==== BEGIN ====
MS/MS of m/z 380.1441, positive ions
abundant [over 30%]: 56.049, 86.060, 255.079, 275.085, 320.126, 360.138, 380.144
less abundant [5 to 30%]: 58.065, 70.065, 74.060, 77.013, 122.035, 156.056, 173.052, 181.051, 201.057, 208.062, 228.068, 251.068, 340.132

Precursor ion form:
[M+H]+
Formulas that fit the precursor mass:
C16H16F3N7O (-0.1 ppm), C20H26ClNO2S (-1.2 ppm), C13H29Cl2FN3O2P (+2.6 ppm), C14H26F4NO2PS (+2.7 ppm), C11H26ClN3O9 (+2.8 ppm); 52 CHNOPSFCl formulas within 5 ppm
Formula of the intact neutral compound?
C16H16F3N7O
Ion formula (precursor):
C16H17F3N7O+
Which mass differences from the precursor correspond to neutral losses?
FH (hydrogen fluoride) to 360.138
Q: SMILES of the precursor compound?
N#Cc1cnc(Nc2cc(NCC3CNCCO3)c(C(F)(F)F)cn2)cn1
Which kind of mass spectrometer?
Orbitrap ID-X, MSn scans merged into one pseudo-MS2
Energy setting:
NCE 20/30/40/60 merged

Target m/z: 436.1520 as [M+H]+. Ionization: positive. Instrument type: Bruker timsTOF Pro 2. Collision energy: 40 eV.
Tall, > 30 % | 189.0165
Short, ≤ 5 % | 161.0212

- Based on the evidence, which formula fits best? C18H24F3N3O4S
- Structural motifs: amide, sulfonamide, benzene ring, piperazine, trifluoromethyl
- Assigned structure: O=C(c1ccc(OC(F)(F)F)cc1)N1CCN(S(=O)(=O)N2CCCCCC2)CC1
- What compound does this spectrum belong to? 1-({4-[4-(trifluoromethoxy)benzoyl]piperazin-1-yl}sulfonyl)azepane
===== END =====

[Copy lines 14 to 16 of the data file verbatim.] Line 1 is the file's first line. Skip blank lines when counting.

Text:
Q: SMILES of the precursor compound?
N#Cc1cnc(Nc2cc(NCC3CNCCO3)c(C(F)(F)F)cn2)cn1
Which kind of mass spectrometer?